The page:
The gunman who shot and killed 10 people in a Buffalo supermarket subscribed to the “great replacement theory,” a racist ideology that suggests there is a plot to reduce the influence of white people.
While some still believe these hate-ridden diatribes only exist in the dark reaches of the internet and obscure social media platforms, experts say that is no longer the case.
“These views are not just within the fringes,” said Javeed Sukhera, MD, PhD, FRCP, Hartford HealthCare Behavioral Network’s Institute of Living psychiatrist-in-chief and Hartford Hospital chair of psychiatry. “There is a mainstream belief that some members of our communities should not be in America, and there are mainstream voices that peddle these kinds of ideas. Division and hatred sell. They appeal to people, especially people who are experiencing pain. History is rife with examples of this.”
In a rambling 180-page manifesto that the 18-year-old shooting suspect posted days before the rampage in which he allegedly targeted Black people, he included ideas from the “great replacement theory.”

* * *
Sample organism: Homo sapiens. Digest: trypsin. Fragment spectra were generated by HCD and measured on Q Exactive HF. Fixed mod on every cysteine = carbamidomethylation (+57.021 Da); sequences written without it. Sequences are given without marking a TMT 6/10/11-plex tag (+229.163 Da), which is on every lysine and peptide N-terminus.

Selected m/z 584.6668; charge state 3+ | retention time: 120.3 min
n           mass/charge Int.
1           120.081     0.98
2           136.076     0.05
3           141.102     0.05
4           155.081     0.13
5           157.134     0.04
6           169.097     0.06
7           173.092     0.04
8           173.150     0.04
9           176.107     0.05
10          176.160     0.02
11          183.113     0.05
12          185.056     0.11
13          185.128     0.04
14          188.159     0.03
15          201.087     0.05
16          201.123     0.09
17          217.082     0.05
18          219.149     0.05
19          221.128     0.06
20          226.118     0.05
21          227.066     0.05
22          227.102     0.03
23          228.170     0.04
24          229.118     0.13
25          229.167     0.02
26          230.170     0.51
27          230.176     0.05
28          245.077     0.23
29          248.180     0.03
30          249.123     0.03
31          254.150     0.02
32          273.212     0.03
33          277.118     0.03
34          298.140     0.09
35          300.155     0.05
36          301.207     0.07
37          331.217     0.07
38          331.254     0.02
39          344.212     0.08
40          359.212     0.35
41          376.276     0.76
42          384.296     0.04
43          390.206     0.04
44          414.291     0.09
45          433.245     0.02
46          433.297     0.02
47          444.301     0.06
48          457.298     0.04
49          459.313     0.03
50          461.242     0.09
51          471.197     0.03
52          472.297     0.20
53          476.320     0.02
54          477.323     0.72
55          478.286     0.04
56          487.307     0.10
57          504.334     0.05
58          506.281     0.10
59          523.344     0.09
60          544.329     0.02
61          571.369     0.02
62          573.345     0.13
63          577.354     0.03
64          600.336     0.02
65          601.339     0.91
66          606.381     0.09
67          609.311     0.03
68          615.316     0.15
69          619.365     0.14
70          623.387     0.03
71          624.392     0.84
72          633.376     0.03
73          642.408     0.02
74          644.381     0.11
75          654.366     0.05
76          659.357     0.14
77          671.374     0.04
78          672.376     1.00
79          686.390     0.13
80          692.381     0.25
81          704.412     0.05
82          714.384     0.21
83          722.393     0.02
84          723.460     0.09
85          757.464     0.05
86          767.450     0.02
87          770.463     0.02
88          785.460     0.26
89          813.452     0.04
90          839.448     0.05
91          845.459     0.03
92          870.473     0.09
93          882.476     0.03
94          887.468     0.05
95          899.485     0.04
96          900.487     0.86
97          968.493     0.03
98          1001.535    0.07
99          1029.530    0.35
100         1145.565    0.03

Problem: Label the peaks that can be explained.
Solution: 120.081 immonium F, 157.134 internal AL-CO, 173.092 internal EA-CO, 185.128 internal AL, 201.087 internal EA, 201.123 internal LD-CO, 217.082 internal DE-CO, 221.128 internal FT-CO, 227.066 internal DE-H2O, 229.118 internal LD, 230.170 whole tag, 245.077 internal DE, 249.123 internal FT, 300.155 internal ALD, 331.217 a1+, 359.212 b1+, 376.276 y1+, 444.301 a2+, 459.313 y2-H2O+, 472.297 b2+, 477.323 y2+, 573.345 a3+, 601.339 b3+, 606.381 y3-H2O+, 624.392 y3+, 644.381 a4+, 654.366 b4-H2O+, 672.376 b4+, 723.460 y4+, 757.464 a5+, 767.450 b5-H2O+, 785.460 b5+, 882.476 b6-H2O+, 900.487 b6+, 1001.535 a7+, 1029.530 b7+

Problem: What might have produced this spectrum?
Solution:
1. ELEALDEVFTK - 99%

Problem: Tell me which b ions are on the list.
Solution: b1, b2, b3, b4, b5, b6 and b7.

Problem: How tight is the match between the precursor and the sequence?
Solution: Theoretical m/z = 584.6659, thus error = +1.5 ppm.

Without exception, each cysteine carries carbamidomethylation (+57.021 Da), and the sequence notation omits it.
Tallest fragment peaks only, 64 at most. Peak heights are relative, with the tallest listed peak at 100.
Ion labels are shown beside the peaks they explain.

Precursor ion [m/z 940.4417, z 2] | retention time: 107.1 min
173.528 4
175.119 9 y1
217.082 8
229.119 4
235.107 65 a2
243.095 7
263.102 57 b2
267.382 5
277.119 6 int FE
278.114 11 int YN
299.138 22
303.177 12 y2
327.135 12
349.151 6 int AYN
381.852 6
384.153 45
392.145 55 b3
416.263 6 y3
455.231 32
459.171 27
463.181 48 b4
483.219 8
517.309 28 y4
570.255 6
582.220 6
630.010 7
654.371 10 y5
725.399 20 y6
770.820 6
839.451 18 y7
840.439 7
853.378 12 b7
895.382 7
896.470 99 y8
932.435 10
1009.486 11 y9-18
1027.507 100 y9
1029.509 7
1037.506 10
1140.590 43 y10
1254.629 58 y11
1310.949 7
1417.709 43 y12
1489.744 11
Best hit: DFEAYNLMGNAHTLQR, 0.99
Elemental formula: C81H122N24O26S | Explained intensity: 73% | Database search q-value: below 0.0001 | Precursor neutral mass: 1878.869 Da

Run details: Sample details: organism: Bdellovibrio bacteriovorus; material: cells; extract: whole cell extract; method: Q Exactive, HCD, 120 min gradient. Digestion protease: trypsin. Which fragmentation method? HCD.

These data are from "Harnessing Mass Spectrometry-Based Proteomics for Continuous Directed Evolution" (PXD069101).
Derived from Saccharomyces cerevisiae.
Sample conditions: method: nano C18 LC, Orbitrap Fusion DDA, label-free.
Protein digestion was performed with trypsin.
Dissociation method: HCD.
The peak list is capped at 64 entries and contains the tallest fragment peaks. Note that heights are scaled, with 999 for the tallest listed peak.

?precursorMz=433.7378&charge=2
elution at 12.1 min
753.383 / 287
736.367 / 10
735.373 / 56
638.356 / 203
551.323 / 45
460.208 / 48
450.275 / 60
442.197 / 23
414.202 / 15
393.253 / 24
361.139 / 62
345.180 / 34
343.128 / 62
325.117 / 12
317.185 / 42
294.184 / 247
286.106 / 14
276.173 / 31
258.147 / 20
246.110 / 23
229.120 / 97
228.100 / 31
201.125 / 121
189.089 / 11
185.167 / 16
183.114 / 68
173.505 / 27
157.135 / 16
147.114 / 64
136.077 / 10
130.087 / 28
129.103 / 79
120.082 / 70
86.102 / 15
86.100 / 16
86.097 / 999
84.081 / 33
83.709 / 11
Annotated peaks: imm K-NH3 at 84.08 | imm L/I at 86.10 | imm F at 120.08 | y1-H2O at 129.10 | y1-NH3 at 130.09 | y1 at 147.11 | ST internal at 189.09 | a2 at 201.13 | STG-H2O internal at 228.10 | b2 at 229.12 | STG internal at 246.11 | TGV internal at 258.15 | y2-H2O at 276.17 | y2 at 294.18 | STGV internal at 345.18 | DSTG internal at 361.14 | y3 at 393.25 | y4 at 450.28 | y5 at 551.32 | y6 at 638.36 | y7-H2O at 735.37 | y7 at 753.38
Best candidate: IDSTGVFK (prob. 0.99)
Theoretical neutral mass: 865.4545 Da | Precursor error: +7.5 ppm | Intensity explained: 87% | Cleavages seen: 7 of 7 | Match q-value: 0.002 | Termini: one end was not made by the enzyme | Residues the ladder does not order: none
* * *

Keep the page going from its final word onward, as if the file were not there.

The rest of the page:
The conspiracy theory ranges from beliefs that white people are being replaced by non-white immigrants and low birth rates to more racist views that Jews are masterminding the plan. At the deadly Charlottesville march in 2019, people were chanting “You will not replace us!” and “Jews will not replace us!”
Paul Weigle, MD, associate medical director at Natchaug Hospital and chair of the Media Committee for the American Academy of Child & Adolescent Psychiatry, and a member of the scientific advisory board for Children & Screens: Institute for Digital Media and Child Development, said research indicates recent increases among youth in bias towards persons based on ethnicity, race or gender.
Teens who were surveyed reported that bias is increasingly a reason for bullying and cyberbullying. Anti-Asian and Anti-Muslim assaults have also been on the rise. Weigle added that more than 700 hate groups across the US have been traced by the Southern Poverty Law Center, and the numbers have spiked in recent years.
“There is discourse out there that is demonizing us rather than humanizing us,” Sukhera said.
What can be done?
“We have to talk about it,” Sukhera said. “We can’t pretend like it didn’t happen. There is a tendency to do that with gun violence and racist crimes. That’s retraumatizing for people and communities to just go on like nothing ever happened. We need to name the problem, look in the mirror and we need to make sure that people who foster and perpetuate demonizing narratives and stereotypes are held accountable.”